In a typical batch enzyme-based process, cellulose conversion-time experiments are characterized by a three-phase curve (Figure 1A). This usually starts with the rapid adsorption of the cellulases onto the readily accessible cellulose, followed by an initial, fast rate of hydrolysis. However, the reaction quickly reaches an intermediate phase, characterized by a moderate hydrolysis reaction rate when about 50-70% of the original substrate has been hydrolyzed. Thereafter, a very slow phase is characterized by a steady decrease of the reaction rate, which results in only a slight increase in the conversion of the remaining (the so-called 'inaccessible' or recalcitrant) cellulose. Typically, extended hydrolysis times and/or high protein loadings are required to achieve a near-complete conversion of cellulose (Figure 1B). In some cases, depending on the nature of the substrate and the pretreatment method used, even at very high protein loadings of the commercially available cellulase mixtures (Figure 1B, curve D) and extensive hydrolysis times, complete cellulose hydrolysis cannot be achieved (Figure 1B) [3, 4].
Figure 1

Typical time course of (A) the enzymatic hydrolysis of cellulose; (B) cellulose hydrolysis with increasing protein loadings.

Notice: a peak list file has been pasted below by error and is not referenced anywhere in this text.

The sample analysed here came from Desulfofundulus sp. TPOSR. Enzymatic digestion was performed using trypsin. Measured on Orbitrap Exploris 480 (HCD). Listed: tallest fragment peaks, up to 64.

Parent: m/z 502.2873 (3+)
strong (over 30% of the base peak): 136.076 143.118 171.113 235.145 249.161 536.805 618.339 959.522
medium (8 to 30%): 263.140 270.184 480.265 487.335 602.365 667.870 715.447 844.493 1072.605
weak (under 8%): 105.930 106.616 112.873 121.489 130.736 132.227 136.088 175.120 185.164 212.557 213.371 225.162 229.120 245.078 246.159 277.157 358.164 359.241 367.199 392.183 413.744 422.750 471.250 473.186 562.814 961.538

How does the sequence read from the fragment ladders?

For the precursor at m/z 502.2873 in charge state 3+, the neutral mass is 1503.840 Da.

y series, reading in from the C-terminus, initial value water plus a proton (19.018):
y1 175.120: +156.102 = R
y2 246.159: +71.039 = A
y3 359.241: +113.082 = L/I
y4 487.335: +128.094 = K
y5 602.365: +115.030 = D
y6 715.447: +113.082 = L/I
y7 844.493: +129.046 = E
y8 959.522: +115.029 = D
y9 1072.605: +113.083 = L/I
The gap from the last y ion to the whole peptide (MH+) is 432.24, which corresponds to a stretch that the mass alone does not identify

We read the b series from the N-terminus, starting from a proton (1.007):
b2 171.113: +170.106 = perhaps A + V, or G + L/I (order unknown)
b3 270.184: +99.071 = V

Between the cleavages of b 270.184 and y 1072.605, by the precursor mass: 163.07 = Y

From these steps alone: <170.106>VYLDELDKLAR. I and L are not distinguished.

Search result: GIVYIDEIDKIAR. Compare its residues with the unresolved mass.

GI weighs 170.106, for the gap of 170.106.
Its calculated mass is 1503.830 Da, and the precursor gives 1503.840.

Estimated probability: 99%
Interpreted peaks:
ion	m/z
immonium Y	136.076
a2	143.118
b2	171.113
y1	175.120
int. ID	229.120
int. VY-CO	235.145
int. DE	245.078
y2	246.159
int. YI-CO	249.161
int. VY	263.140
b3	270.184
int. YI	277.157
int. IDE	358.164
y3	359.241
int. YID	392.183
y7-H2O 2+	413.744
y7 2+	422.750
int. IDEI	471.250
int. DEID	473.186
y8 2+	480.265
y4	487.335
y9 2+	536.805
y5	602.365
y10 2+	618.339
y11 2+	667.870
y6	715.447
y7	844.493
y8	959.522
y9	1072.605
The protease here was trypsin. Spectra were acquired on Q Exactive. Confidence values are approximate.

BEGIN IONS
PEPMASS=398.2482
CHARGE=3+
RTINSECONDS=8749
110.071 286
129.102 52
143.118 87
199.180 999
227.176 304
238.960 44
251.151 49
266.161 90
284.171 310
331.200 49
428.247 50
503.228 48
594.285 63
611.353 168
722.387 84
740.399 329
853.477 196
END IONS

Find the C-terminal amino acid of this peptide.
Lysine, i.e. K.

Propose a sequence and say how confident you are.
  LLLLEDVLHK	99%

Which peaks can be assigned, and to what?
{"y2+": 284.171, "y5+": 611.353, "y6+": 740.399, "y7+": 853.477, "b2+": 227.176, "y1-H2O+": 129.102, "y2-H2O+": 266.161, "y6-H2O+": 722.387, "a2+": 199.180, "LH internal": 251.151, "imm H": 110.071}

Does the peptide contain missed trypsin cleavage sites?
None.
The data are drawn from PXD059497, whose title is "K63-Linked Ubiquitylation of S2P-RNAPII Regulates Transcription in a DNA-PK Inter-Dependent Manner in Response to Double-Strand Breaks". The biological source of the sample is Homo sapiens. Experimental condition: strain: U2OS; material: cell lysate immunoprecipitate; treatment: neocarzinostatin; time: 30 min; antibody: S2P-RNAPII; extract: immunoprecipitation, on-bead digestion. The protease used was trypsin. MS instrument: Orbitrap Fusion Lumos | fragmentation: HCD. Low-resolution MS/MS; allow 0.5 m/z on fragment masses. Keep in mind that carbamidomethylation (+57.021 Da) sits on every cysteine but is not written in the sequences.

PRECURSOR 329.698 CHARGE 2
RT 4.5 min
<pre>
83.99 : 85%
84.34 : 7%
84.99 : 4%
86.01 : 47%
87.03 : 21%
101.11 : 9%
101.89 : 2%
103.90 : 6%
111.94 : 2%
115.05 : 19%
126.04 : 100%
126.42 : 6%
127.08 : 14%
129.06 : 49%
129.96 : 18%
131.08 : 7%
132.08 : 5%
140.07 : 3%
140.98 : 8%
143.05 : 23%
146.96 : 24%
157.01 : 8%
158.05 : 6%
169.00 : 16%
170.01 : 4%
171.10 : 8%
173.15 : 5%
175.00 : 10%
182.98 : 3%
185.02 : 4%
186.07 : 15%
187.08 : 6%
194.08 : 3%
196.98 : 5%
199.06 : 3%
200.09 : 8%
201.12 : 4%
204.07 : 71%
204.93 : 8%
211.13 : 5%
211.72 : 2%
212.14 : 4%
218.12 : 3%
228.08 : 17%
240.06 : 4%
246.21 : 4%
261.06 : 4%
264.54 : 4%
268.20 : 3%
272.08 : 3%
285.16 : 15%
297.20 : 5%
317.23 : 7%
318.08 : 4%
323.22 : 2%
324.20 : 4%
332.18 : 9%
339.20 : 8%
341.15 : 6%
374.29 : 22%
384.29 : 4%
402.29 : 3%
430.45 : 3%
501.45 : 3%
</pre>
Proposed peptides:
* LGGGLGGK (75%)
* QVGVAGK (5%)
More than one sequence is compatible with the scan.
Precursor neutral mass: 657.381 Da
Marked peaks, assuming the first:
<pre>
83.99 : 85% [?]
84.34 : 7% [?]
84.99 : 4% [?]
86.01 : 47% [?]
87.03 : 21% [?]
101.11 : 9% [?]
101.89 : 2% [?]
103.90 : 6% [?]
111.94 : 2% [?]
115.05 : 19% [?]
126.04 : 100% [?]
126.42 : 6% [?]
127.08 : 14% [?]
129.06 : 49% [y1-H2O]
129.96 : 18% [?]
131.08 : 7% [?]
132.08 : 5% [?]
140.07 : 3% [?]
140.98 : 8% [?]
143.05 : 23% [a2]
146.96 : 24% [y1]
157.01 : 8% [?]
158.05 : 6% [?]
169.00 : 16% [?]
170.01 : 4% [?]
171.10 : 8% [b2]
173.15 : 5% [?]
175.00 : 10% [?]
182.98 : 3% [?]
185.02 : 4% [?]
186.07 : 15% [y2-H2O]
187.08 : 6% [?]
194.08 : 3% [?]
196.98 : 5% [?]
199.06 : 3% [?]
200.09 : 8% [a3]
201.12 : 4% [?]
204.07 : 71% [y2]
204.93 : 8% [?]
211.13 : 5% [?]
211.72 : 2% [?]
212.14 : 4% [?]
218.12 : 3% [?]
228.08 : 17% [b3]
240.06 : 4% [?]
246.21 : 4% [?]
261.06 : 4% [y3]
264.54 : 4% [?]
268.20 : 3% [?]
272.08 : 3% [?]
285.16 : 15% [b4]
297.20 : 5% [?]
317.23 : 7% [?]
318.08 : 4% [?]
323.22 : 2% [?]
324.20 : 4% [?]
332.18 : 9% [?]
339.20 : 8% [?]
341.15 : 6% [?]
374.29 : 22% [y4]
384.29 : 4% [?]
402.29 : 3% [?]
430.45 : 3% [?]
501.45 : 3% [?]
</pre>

Previous technoeconomic modeling has shown that the long hydrolysis time associated with achieving complete cellulose saccharification adds significantly to the operating costs of the enzymatic hydrolysis step and, consequently, to those of the overall biomass to ethanol bioconversion process [5]. Recently, Shen and Agblevor [6] also studied the effect of hydrolysis time and enzyme loading on the hydrolysis of mixtures of cotton gin waste and recycled paper sludge with the aim of maximizing profit. This work indicated that the use of higher enzyme loadings to achieve >90% cellulose hydrolysis levels was difficult to justify because of the increased enzyme costs. In the work we describe here, we set a target of achieving at least 70% glucan hydrolysis of a range of lignocellulosic substrates, using the lowest possible enzyme loading.

Various substrate- and enzyme-related factors have been suggested to explain the slowdown in the rate of hydrolysis and, in many cases, the incomplete hydrolysis of cellulosic materials. Although there is still considerable debate about the contribution of each of these factors, it has been suggested that the accessible surface area of the cellulose is one of the most important factors influencing the rate and extent of enzymatic hydrolysis of lignocellulosic substrates [79]. This is not surprising, as the enzymatic hydrolysis of cellulose is a surface-dominated phenomenon, and direct physical contact between the cellulase enzymes and substrate must occur.